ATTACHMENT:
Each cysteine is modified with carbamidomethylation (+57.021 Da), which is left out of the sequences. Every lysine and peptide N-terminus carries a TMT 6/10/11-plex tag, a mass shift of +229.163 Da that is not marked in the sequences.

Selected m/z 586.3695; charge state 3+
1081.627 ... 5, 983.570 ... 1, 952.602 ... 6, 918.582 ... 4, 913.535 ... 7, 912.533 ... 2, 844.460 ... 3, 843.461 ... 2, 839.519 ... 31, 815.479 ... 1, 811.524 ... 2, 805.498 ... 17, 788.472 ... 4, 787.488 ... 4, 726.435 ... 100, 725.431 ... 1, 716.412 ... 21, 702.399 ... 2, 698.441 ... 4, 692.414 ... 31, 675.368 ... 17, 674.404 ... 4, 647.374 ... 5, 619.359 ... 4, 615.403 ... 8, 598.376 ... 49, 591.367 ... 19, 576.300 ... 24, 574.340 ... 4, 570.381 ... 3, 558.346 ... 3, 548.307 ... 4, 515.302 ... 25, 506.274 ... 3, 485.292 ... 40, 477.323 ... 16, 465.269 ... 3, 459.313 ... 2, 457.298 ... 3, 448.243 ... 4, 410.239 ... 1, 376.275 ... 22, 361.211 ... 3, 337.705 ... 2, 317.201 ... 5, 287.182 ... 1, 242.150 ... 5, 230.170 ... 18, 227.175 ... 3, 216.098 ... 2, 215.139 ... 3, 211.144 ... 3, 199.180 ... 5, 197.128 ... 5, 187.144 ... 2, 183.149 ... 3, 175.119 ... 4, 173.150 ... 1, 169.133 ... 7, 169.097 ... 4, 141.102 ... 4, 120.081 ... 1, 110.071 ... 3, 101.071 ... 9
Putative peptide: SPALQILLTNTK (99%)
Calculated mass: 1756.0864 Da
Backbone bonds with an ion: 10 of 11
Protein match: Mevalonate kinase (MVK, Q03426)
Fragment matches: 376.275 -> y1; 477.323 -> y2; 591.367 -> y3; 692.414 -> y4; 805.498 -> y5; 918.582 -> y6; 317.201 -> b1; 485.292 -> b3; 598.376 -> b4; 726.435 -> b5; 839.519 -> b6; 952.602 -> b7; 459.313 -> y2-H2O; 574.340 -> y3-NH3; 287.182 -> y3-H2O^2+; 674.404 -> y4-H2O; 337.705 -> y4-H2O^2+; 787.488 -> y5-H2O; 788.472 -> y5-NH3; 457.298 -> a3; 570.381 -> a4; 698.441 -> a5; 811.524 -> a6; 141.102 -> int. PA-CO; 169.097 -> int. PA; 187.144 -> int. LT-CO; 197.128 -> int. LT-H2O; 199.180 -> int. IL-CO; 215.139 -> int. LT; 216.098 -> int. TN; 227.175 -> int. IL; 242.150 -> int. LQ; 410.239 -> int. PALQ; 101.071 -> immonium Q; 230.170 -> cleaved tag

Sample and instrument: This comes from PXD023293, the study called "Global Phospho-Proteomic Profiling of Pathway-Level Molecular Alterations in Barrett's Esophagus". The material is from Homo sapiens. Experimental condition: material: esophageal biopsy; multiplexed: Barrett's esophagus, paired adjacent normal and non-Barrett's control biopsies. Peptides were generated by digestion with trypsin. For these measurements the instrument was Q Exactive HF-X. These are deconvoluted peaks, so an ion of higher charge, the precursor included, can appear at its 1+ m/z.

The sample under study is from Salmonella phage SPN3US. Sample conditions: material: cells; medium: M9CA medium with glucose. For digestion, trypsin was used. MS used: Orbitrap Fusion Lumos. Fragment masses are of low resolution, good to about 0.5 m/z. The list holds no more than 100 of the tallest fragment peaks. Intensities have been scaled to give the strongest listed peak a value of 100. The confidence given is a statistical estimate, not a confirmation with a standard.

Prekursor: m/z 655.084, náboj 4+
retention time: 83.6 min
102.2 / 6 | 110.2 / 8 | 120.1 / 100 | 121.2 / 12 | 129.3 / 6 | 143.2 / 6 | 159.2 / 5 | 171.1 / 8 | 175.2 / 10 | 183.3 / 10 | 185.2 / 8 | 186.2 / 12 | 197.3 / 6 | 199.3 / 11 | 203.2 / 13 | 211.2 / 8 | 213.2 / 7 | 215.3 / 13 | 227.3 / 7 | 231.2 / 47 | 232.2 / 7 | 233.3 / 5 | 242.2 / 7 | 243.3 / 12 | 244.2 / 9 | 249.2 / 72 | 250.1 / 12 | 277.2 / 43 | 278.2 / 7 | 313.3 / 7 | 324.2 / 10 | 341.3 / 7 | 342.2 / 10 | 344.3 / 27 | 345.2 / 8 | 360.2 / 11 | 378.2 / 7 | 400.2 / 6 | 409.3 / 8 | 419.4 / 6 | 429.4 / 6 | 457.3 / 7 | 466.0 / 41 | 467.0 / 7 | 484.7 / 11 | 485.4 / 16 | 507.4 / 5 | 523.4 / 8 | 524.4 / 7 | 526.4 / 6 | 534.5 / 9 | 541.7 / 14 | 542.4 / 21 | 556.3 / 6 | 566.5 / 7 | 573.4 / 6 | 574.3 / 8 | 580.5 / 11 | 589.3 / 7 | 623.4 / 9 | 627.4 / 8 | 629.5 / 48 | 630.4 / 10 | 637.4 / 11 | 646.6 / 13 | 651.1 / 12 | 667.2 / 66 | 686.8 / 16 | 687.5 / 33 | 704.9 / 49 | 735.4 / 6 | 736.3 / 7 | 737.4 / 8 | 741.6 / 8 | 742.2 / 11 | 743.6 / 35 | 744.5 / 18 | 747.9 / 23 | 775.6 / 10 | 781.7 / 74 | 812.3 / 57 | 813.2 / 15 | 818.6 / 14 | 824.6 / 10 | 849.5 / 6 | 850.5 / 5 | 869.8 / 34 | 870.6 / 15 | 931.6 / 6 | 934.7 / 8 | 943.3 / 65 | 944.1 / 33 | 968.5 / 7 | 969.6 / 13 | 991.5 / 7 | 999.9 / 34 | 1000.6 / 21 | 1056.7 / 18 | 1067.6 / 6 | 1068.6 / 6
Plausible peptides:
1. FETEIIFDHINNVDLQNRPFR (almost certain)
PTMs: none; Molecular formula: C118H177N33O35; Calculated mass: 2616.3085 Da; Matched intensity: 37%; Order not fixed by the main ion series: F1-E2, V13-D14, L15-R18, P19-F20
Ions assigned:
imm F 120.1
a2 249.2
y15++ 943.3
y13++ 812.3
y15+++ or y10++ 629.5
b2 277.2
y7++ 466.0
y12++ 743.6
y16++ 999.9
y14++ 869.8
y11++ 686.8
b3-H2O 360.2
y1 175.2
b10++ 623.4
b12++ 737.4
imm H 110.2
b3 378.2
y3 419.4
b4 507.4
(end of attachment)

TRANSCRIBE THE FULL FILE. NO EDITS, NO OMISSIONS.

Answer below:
Each cysteine is modified with carbamidomethylation (+57.021 Da), which is left out of the sequences. Every lysine and peptide N-terminus carries a TMT 6/10/11-plex tag, a mass shift of +229.163 Da that is not marked in the sequences.

Selected m/z 586.3695; charge state 3+
1081.627 ... 5, 983.570 ... 1, 952.602 ... 6, 918.582 ... 4, 913.535 ... 7, 912.533 ... 2, 844.460 ... 3, 843.461 ... 2, 839.519 ... 31, 815.479 ... 1, 811.524 ... 2, 805.498 ... 17, 788.472 ... 4, 787.488 ... 4, 726.435 ... 100, 725.431 ... 1, 716.412 ... 21, 702.399 ... 2, 698.441 ... 4, 692.414 ... 31, 675.368 ... 17, 674.404 ... 4, 647.374 ... 5, 619.359 ... 4, 615.403 ... 8, 598.376 ... 49, 591.367 ... 19, 576.300 ... 24, 574.340 ... 4, 570.381 ... 3, 558.346 ... 3, 548.307 ... 4, 515.302 ... 25, 506.274 ... 3, 485.292 ... 40, 477.323 ... 16, 465.269 ... 3, 459.313 ... 2, 457.298 ... 3, 448.243 ... 4, 410.239 ... 1, 376.275 ... 22, 361.211 ... 3, 337.705 ... 2, 317.201 ... 5, 287.182 ... 1, 242.150 ... 5, 230.170 ... 18, 227.175 ... 3, 216.098 ... 2, 215.139 ... 3, 211.144 ... 3, 199.180 ... 5, 197.128 ... 5, 187.144 ... 2, 183.149 ... 3, 175.119 ... 4, 173.150 ... 1, 169.133 ... 7, 169.097 ... 4, 141.102 ... 4, 120.081 ... 1, 110.071 ... 3, 101.071 ... 9
Putative peptide: SPALQILLTNTK (99%)
Calculated mass: 1756.0864 Da
Backbone bonds with an ion: 10 of 11
Protein match: Mevalonate kinase (MVK, Q03426)
Fragment matches: 376.275 -> y1; 477.323 -> y2; 591.367 -> y3; 692.414 -> y4; 805.498 -> y5; 918.582 -> y6; 317.201 -> b1; 485.292 -> b3; 598.376 -> b4; 726.435 -> b5; 839.519 -> b6; 952.602 -> b7; 459.313 -> y2-H2O; 574.340 -> y3-NH3; 287.182 -> y3-H2O^2+; 674.404 -> y4-H2O; 337.705 -> y4-H2O^2+; 787.488 -> y5-H2O; 788.472 -> y5-NH3; 457.298 -> a3; 570.381 -> a4; 698.441 -> a5; 811.524 -> a6; 141.102 -> int. PA-CO; 169.097 -> int. PA; 187.144 -> int. LT-CO; 197.128 -> int. LT-H2O; 199.180 -> int. IL-CO; 215.139 -> int. LT; 216.098 -> int. TN; 227.175 -> int. IL; 242.150 -> int. LQ; 410.239 -> int. PALQ; 101.071 -> immonium Q; 230.170 -> cleaved tag

Sample and instrument: This comes from PXD023293, the study called "Global Phospho-Proteomic Profiling of Pathway-Level Molecular Alterations in Barrett's Esophagus". The material is from Homo sapiens. Experimental condition: material: esophageal biopsy; multiplexed: Barrett's esophagus, paired adjacent normal and non-Barrett's control biopsies. Peptides were generated by digestion with trypsin. For these measurements the instrument was Q Exactive HF-X. These are deconvoluted peaks, so an ion of higher charge, the precursor included, can appear at its 1+ m/z.

The sample under study is from Salmonella phage SPN3US. Sample conditions: material: cells; medium: M9CA medium with glucose. For digestion, trypsin was used. MS used: Orbitrap Fusion Lumos. Fragment masses are of low resolution, good to about 0.5 m/z. The list holds no more than 100 of the tallest fragment peaks. Intensities have been scaled to give the strongest listed peak a value of 100. The confidence given is a statistical estimate, not a confirmation with a standard.

Prekursor: m/z 655.084, náboj 4+
retention time: 83.6 min
102.2 / 6 | 110.2 / 8 | 120.1 / 100 | 121.2 / 12 | 129.3 / 6 | 143.2 / 6 | 159.2 / 5 | 171.1 / 8 | 175.2 / 10 | 183.3 / 10 | 185.2 / 8 | 186.2 / 12 | 197.3 / 6 | 199.3 / 11 | 203.2 / 13 | 211.2 / 8 | 213.2 / 7 | 215.3 / 13 | 227.3 / 7 | 231.2 / 47 | 232.2 / 7 | 233.3 / 5 | 242.2 / 7 | 243.3 / 12 | 244.2 / 9 | 249.2 / 72 | 250.1 / 12 | 277.2 / 43 | 278.2 / 7 | 313.3 / 7 | 324.2 / 10 | 341.3 / 7 | 342.2 / 10 | 344.3 / 27 | 345.2 / 8 | 360.2 / 11 | 378.2 / 7 | 400.2 / 6 | 409.3 / 8 | 419.4 / 6 | 429.4 / 6 | 457.3 / 7 | 466.0 / 41 | 467.0 / 7 | 484.7 / 11 | 485.4 / 16 | 507.4 / 5 | 523.4 / 8 | 524.4 / 7 | 526.4 / 6 | 534.5 / 9 | 541.7 / 14 | 542.4 / 21 | 556.3 / 6 | 566.5 / 7 | 573.4 / 6 | 574.3 / 8 | 580.5 / 11 | 589.3 / 7 | 623.4 / 9 | 627.4 / 8 | 629.5 / 48 | 630.4 / 10 | 637.4 / 11 | 646.6 / 13 | 651.1 / 12 | 667.2 / 66 | 686.8 / 16 | 687.5 / 33 | 704.9 / 49 | 735.4 / 6 | 736.3 / 7 | 737.4 / 8 | 741.6 / 8 | 742.2 / 11 | 743.6 / 35 | 744.5 / 18 | 747.9 / 23 | 775.6 / 10 | 781.7 / 74 | 812.3 / 57 | 813.2 / 15 | 818.6 / 14 | 824.6 / 10 | 849.5 / 6 | 850.5 / 5 | 869.8 / 34 | 870.6 / 15 | 931.6 / 6 | 934.7 / 8 | 943.3 / 65 | 944.1 / 33 | 968.5 / 7 | 969.6 / 13 | 991.5 / 7 | 999.9 / 34 | 1000.6 / 21 | 1056.7 / 18 | 1067.6 / 6 | 1068.6 / 6
Plausible peptides:
1. FETEIIFDHINNVDLQNRPFR (almost certain)
PTMs: none; Molecular formula: C118H177N33O35; Calculated mass: 2616.3085 Da; Matched intensity: 37%; Order not fixed by the main ion series: F1-E2, V13-D14, L15-R18, P19-F20
Ions assigned:
imm F 120.1
a2 249.2
y15++ 943.3
y13++ 812.3
y15+++ or y10++ 629.5
b2 277.2
y7++ 466.0
y12++ 743.6
y16++ 999.9
y14++ 869.8
y11++ 686.8
b3-H2O 360.2
y1 175.2
b10++ 623.4
b12++ 737.4
imm H 110.2
b3 378.2
y3 419.4
b4 507.4